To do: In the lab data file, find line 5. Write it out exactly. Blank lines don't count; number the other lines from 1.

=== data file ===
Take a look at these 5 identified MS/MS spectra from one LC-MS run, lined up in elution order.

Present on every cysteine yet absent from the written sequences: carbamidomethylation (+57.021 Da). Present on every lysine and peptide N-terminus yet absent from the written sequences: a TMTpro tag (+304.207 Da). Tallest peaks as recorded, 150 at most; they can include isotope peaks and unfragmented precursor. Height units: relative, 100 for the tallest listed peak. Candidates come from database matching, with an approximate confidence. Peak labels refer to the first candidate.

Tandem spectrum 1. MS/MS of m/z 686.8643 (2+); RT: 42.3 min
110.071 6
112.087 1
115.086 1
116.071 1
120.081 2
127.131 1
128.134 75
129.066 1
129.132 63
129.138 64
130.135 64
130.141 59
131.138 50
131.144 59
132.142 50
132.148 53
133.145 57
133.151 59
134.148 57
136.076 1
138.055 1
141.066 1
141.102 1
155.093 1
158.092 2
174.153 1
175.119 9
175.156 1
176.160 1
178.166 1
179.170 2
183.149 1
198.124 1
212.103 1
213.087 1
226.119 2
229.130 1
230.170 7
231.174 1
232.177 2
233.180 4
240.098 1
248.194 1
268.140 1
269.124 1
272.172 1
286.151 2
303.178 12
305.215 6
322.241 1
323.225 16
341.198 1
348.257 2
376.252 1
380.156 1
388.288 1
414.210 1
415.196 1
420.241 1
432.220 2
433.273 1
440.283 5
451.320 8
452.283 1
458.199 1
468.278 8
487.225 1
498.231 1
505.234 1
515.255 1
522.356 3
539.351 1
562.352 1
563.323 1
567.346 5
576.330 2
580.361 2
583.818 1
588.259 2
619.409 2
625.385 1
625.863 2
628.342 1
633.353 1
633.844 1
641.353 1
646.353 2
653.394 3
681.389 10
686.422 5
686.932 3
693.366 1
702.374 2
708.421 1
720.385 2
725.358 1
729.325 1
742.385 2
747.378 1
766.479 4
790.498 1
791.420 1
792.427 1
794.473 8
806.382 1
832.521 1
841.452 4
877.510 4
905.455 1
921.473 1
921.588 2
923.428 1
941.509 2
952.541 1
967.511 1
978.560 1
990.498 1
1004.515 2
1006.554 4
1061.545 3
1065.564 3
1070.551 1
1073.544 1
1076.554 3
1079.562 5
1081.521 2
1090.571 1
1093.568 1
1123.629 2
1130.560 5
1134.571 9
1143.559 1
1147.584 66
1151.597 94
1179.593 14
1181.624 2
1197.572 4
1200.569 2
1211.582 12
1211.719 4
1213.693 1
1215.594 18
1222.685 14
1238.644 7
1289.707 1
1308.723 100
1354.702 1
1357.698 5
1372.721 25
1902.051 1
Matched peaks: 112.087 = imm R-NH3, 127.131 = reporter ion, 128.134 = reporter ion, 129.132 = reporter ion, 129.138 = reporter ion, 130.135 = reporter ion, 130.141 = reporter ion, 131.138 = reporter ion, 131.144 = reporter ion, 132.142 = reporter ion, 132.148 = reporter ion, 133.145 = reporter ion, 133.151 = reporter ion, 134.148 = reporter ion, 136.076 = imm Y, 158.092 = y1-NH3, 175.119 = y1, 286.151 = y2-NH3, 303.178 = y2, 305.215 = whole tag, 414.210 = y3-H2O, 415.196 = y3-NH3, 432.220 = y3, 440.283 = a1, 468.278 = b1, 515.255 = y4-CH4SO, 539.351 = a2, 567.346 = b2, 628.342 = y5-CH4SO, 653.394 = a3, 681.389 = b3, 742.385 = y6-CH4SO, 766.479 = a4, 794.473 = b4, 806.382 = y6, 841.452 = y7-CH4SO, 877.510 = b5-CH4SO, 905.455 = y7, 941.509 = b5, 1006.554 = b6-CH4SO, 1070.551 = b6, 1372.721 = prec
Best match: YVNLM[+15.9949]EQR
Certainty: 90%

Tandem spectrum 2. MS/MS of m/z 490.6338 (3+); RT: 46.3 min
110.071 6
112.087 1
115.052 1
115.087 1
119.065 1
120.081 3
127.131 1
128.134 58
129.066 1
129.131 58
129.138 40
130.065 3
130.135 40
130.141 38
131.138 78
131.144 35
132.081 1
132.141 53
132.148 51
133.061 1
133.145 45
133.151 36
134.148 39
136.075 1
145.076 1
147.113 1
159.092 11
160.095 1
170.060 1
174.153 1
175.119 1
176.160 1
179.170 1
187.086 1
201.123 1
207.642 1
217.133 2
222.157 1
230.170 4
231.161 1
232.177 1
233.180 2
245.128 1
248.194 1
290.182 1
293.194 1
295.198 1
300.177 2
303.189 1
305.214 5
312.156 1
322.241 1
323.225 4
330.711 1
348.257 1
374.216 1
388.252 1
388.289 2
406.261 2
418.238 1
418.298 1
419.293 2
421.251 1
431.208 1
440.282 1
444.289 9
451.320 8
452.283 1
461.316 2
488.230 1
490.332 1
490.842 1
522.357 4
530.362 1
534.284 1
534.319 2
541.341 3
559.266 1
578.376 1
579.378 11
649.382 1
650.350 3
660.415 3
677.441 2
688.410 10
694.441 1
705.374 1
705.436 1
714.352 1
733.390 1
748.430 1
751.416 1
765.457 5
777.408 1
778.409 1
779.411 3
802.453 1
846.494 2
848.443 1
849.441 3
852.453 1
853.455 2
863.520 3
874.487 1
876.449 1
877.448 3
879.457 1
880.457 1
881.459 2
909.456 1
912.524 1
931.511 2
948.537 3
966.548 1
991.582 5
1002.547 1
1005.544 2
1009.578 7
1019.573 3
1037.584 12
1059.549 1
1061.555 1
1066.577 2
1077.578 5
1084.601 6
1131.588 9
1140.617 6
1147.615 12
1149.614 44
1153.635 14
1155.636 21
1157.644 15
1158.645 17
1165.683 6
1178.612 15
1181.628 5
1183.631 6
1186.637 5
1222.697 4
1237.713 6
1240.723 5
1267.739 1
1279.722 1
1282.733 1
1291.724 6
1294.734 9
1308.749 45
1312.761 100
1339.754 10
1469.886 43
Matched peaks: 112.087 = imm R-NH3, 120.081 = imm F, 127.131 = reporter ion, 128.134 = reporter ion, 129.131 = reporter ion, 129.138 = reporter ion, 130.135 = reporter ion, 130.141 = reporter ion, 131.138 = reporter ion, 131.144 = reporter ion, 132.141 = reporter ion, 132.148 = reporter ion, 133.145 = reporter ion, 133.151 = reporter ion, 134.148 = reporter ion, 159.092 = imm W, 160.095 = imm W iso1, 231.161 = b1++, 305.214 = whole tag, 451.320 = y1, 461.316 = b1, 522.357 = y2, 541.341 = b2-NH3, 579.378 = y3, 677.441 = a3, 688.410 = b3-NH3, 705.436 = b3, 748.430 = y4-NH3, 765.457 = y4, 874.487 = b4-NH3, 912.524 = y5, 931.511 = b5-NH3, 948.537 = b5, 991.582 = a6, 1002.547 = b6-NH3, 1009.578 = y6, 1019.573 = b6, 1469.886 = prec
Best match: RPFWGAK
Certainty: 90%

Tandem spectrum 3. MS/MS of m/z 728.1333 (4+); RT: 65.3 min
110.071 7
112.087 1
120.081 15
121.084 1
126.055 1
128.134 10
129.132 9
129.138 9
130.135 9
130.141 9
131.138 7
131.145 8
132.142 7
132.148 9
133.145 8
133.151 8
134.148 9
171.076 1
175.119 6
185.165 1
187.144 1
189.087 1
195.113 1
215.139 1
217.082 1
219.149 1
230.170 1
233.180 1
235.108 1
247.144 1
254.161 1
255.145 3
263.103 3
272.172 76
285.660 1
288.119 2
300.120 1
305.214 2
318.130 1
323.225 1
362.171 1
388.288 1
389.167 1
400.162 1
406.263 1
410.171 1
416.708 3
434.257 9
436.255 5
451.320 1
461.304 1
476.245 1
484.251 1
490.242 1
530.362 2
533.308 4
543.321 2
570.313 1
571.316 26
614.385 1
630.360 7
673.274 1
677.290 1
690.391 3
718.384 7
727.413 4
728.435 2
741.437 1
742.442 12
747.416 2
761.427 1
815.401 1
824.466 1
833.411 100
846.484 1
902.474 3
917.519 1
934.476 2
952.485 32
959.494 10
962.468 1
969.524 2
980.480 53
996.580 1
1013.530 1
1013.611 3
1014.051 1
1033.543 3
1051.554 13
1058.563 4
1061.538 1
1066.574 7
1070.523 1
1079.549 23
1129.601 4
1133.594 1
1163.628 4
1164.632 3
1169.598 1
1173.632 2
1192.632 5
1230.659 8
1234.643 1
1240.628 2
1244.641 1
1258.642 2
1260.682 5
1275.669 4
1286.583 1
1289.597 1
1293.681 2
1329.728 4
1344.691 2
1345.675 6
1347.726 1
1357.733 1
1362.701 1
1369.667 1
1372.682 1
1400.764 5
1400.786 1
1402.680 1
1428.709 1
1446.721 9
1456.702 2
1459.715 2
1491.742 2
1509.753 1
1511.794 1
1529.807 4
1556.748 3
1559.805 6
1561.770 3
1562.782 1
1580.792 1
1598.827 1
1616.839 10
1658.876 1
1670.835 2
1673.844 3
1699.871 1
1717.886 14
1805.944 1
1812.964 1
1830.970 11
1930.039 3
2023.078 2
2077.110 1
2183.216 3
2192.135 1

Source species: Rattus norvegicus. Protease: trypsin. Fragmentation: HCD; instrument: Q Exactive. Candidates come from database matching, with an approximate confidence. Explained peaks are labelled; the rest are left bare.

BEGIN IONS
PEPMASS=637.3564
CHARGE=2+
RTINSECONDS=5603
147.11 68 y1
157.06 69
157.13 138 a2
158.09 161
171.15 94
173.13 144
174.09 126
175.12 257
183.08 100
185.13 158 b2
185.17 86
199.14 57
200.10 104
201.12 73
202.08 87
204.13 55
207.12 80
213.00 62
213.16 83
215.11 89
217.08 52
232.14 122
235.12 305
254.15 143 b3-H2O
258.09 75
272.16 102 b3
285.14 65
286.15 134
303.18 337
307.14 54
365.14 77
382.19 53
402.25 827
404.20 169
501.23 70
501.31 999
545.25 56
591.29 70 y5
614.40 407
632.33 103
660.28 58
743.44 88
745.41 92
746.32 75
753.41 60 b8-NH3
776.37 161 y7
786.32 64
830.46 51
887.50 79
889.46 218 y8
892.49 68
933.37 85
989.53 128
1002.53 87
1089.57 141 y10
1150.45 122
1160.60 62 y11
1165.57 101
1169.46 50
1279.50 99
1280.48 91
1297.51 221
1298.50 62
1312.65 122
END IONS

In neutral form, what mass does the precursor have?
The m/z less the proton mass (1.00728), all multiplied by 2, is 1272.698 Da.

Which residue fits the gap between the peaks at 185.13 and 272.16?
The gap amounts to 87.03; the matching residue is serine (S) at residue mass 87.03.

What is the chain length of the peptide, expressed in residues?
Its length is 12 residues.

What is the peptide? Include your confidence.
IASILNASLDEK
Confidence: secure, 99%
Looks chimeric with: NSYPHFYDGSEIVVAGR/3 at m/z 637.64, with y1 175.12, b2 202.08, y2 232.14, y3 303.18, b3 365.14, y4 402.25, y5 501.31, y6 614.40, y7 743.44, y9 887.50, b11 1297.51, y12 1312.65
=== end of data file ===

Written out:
112.087 1